Buses in Bohol.
Visiting the chocolate hills and tarsier sanctuary in Bohol, Philippines.
Getting anywhere in the Philippines requires taking at least three modes of transportation. So far some of my journeys have included…
Car, plane, bus, boat, tricycle.
Tricycle, boat, tricycle, plane, cab.
Cab, bus, boat.
Boat, bus, cab.
When I got to Bohol, by cab, boat, and motorcycle, I had a few goals. I knew I wanted to see the chocolate hills. I knew I wanted to see the tarsiers. And I knew I wanted to spend as little money as possible to do so.
When I got off the boat I asked the information desk at the pier about lodging in town. The woman behind the counter was surprised that I didn’t want to stay at the beach but, quite frankly, I was getting a little sick of beaches. Plus I only had two real days in Bohol. Plus I had a lot of work to do and wanted to avoid socializing to get shit done. Plus, I knew if I stayed in town I’d save money by being near the bus station and the airport and not have to take extra transportation to another part of the island.
For the next two days I resisted any temptation to take the easy way out, to just hire a car or a motorbike driver or a take a tour. And instead did all of my sightseeing by public bus and jeepney. Anytime I thought that maybe I could just take a motorbike I reminded myself of what happened the last time I hired a motorbike driver and set myself straight.
Sure, hiring transportation would have taken less time. And sure, I would have been able to make more stops, see more things. But the bus worked just fine…and I avoided marriage proposals in the process.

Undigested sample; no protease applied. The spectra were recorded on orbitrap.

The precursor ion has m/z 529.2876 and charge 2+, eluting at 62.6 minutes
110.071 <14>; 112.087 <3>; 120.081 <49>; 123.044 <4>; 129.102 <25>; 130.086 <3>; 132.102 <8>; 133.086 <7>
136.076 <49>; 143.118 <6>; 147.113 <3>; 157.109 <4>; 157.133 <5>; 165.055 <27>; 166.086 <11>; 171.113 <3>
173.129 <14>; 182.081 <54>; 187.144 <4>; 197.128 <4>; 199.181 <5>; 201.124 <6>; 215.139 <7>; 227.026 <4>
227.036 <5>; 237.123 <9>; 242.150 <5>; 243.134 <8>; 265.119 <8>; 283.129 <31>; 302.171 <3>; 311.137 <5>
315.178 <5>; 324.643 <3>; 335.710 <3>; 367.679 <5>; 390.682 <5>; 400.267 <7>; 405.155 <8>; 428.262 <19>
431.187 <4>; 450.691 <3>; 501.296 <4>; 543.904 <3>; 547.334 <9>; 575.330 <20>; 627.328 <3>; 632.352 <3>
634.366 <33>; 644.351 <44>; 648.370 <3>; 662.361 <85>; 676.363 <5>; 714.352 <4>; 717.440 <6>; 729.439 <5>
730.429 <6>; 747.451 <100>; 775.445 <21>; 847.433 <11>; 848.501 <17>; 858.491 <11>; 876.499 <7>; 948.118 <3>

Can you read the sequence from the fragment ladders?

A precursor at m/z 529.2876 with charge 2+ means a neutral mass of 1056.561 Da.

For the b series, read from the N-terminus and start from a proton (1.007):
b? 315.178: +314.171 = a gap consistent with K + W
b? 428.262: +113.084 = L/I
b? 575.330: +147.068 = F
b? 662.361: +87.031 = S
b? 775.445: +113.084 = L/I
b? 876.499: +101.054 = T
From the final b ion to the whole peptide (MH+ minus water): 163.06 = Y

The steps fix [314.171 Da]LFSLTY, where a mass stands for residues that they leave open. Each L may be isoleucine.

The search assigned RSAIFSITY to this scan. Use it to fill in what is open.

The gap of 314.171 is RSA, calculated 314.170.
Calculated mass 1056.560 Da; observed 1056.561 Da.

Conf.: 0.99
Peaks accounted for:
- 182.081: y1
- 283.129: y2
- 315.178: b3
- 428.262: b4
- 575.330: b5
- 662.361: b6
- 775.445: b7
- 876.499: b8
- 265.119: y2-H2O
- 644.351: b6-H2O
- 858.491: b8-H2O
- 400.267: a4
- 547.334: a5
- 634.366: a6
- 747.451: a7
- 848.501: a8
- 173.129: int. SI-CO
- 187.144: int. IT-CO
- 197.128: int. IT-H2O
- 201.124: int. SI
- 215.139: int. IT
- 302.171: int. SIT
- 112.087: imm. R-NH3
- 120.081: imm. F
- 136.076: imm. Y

And, let me tell you, the buses were an experience in themselves.
They all were painted with Christian sayings and were adorned with rosaries hanging next to Hello Kitty paintings. One had a sign on the dashboard that lit up “Pray for Us” every time the driver broke. Passengers banged on the ceiling to signal that they wanted to get off.
And then there was time that the bus back to town was so full that my only option would be to wait and pray that an emptier one would come or put on my brave face and climb onto the roof rack for the two hour ride. I chose the latter.
And, let me tell you this: it doesn’t matter if you can’t speak the local language, if you are riding on the roof of a bus and someone yells something out, what they are saying means “duck!”
But hey, I made it back alive.
And I got to see the chocolate hills…
…and the tarsiers.
And that, my friends, is all that matters.
p.s. How cute are those tarsiers? I totally want to steal one.